I get a lot of questions about racquet swing weights. How do you measure it? Is it important? What swing weight should you use?
There is obviously not an easy answer to this. Like all things in tennis, it’s a personal thing. If you are interested in the racquet swing weights that the pros use, you check out this page. I have also created a video comparing typical swing weights between ATP and WTA racquets if you want to know more about the differences of upcoming pros and retired pros among both men and women.
I sometimes discuss the somewhat “unexplored” science of swing weights with my friend Andrew from Prospect Customization. He likes to nerd-out on the topic of swing weights and has created some nice content on it. Just check out this post below from his Instagram.
Swing weights are generally going down. The players who use SW 375-400 are very few and far between. And in retail racquets, the swing weights are also going down. Since I got my HEAD 3-in-1 machine I have been measuring all the racquets that pass through my office. Something I have noticed is that most Pure Aero and Pure Drives are around 305-310 strung swing weight, which was surprising (I thought they would be around 315-320). It was the same situation with the Dunlop FX 500 racquets, but I have also seen 305-ish strung swing weights of the Clash 98 and a HEAD IG Prestige MP I measured yesterday.
The swing weight differs depending on what strings you put in the racquets, so it is best to measure them unstrung. I will start compiling both unstrung and strung for all my reviews. I hope that kind of information could be useful.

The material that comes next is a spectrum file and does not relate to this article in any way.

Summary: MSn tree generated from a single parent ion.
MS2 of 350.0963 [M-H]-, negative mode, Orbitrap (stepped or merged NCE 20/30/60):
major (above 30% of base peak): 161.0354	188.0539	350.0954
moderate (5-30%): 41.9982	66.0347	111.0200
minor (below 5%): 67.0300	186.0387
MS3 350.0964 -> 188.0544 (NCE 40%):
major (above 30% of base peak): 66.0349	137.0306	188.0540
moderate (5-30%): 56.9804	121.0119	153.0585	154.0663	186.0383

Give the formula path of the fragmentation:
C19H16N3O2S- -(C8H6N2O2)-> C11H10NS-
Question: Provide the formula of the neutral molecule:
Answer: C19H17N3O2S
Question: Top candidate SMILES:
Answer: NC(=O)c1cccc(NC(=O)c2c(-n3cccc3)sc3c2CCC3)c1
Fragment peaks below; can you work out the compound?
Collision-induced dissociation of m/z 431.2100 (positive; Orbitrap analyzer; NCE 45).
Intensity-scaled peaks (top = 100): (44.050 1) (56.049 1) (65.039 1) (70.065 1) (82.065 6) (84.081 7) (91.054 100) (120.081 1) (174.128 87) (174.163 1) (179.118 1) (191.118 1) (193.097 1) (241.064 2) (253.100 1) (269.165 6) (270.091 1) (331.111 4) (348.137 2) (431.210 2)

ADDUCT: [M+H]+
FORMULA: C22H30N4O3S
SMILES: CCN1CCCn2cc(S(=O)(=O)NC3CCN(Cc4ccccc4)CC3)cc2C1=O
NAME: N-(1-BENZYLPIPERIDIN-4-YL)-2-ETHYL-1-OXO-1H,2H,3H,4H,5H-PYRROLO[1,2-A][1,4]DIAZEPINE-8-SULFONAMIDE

My swing weight range has been around 328-335 strung. But when I have been using stiffer and more powerful frames like the Dunlop FX 500 Tour, I seem to play better with a lower swing weight of 310-320. The higher the swing weight the more power, so if you have a powerful frame with a high swing weight, it’s very difficult to control. A player like Djokovic uses a control-oriented and flexible frame, so he needs more weight and swing weight to achieve power. But some pros like Rafa Nadal use a high swing weight and a powerful frame, but this suits his style since he puts so much more spin on the ball than for example Djokovic.
How do you measure swing weight?
Unless you have a swing weight machine at home, you can resort to the manual method (it is some work though). Check out the Do-It-Yourself Swingweight post from TW University.
I am lucky to have a machine that makes life easier, but since I test and customize a lot of frames it’s necessary. If you only want to find out the swing weight of your racquets, then the manual method is fine.
How does swing weight influence your swing?
According to Andrew from Prospect Customization, he says this:
The best measure I’ve found is when you swing the racquet (shadow swing), that it carries through your swing and across your shoulder naturally. That leaves the least amount of correction with the hands necessary. The more natural the racquet can be after the initial inertia to get it moving, the better.
I agree in general, you want to aim for the most natural swing as possible. Still, what feels natural on a shadow swing, might not feel that great when you are rushing around on defense. It seems like most club players are happier with the low swing weight range, not more than 325. Just to have time to swing through.
Sometimes a high swing weight can help allow you to reach the “pat-the-dog” position more naturally. The heft of the frame just allows for a more natural transition of the racquet, but the best way to see what works for you is what happens when you tighten up in match play. This is my general advice to players looking for a new racquet, make sure to test it in a match that matters to you and see what happens then. When we hit relaxed, the sport can be quite different from when we are nervous and stressed.
This was a shallow dive into this fascinating topic. Do you want to see more content about swing weight and racquet customization and how it affects your game? Let me know in the comments below.